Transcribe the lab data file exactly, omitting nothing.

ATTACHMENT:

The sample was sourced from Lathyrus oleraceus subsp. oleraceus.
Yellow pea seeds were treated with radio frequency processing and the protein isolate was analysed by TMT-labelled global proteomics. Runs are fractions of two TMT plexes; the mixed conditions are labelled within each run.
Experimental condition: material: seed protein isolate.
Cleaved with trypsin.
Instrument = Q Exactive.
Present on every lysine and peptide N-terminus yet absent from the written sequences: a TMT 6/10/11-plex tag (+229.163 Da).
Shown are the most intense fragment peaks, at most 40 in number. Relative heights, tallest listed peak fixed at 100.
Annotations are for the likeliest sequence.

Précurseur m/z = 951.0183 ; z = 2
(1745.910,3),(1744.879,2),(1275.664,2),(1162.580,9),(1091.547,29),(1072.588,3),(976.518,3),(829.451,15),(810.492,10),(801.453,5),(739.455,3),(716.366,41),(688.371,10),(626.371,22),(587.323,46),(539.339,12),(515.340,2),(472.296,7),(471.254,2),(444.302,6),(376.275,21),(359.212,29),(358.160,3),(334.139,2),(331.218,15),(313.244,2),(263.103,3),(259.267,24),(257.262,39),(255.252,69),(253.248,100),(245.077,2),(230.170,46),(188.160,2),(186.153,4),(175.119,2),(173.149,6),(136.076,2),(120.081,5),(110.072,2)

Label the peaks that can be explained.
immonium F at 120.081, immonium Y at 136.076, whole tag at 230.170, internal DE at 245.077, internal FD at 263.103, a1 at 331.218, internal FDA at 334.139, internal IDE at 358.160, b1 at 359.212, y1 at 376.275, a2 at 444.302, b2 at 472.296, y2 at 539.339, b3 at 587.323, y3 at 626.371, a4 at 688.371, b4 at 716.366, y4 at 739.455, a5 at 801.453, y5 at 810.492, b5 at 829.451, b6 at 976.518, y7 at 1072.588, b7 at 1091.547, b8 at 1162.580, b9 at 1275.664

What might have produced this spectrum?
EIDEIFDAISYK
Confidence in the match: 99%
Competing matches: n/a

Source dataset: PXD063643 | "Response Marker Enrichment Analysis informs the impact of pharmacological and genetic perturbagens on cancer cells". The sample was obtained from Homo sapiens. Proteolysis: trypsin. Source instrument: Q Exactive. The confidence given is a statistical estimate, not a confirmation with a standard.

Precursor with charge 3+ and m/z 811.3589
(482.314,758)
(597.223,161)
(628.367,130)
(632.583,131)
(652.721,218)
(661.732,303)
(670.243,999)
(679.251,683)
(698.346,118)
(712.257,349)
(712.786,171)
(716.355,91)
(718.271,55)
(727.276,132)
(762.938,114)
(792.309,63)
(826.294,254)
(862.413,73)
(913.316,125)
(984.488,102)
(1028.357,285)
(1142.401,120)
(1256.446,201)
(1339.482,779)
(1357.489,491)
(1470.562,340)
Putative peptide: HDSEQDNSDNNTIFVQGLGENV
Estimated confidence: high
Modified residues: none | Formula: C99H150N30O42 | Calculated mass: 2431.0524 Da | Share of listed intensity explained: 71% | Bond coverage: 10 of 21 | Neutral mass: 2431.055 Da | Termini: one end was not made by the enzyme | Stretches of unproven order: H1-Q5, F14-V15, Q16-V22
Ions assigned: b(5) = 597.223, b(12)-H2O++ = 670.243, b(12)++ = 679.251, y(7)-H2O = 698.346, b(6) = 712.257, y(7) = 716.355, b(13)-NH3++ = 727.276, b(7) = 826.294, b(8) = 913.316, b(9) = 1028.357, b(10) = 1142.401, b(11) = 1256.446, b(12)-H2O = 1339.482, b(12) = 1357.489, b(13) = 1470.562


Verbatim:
The sample was sourced from Lathyrus oleraceus subsp. oleraceus.
Yellow pea seeds were treated with radio frequency processing and the protein isolate was analysed by TMT-labelled global proteomics. Runs are fractions of two TMT plexes; the mixed conditions are labelled within each run.
Experimental condition: material: seed protein isolate.
Cleaved with trypsin.
Instrument = Q Exactive.
Present on every lysine and peptide N-terminus yet absent from the written sequences: a TMT 6/10/11-plex tag (+229.163 Da).
Shown are the most intense fragment peaks, at most 40 in number. Relative heights, tallest listed peak fixed at 100.
Annotations are for the likeliest sequence.

Précurseur m/z = 951.0183 ; z = 2
(1745.910,3),(1744.879,2),(1275.664,2),(1162.580,9),(1091.547,29),(1072.588,3),(976.518,3),(829.451,15),(810.492,10),(801.453,5),(739.455,3),(716.366,41),(688.371,10),(626.371,22),(587.323,46),(539.339,12),(515.340,2),(472.296,7),(471.254,2),(444.302,6),(376.275,21),(359.212,29),(358.160,3),(334.139,2),(331.218,15),(313.244,2),(263.103,3),(259.267,24),(257.262,39),(255.252,69),(253.248,100),(245.077,2),(230.170,46),(188.160,2),(186.153,4),(175.119,2),(173.149,6),(136.076,2),(120.081,5),(110.072,2)

Label the peaks that can be explained.
immonium F at 120.081, immonium Y at 136.076, whole tag at 230.170, internal DE at 245.077, internal FD at 263.103, a1 at 331.218, internal FDA at 334.139, internal IDE at 358.160, b1 at 359.212, y1 at 376.275, a2 at 444.302, b2 at 472.296, y2 at 539.339, b3 at 587.323, y3 at 626.371, a4 at 688.371, b4 at 716.366, y4 at 739.455, a5 at 801.453, y5 at 810.492, b5 at 829.451, b6 at 976.518, y7 at 1072.588, b7 at 1091.547, b8 at 1162.580, b9 at 1275.664

What might have produced this spectrum?
EIDEIFDAISYK
Confidence in the match: 99%
Competing matches: n/a

Source dataset: PXD063643 | "Response Marker Enrichment Analysis informs the impact of pharmacological and genetic perturbagens on cancer cells". The sample was obtained from Homo sapiens. Proteolysis: trypsin. Source instrument: Q Exactive. The confidence given is a statistical estimate, not a confirmation with a standard.

Precursor with charge 3+ and m/z 811.3589
(482.314,758)
(597.223,161)
(628.367,130)
(632.583,131)
(652.721,218)
(661.732,303)
(670.243,999)
(679.251,683)
(698.346,118)
(712.257,349)
(712.786,171)
(716.355,91)
(718.271,55)
(727.276,132)
(762.938,114)
(792.309,63)
(826.294,254)
(862.413,73)
(913.316,125)
(984.488,102)
(1028.357,285)
(1142.401,120)
(1256.446,201)
(1339.482,779)
(1357.489,491)
(1470.562,340)
Putative peptide: HDSEQDNSDNNTIFVQGLGENV
Estimated confidence: high
Modified residues: none | Formula: C99H150N30O42 | Calculated mass: 2431.0524 Da | Share of listed intensity explained: 71% | Bond coverage: 10 of 21 | Neutral mass: 2431.055 Da | Termini: one end was not made by the enzyme | Stretches of unproven order: H1-Q5, F14-V15, Q16-V22
Ions assigned: b(5) = 597.223, b(12)-H2O++ = 670.243, b(12)++ = 679.251, y(7)-H2O = 698.346, b(6) = 712.257, y(7) = 716.355, b(13)-NH3++ = 727.276, b(7) = 826.294, b(8) = 913.316, b(9) = 1028.357, b(10) = 1142.401, b(11) = 1256.446, b(12)-H2O = 1339.482, b(12) = 1357.489, b(13) = 1470.562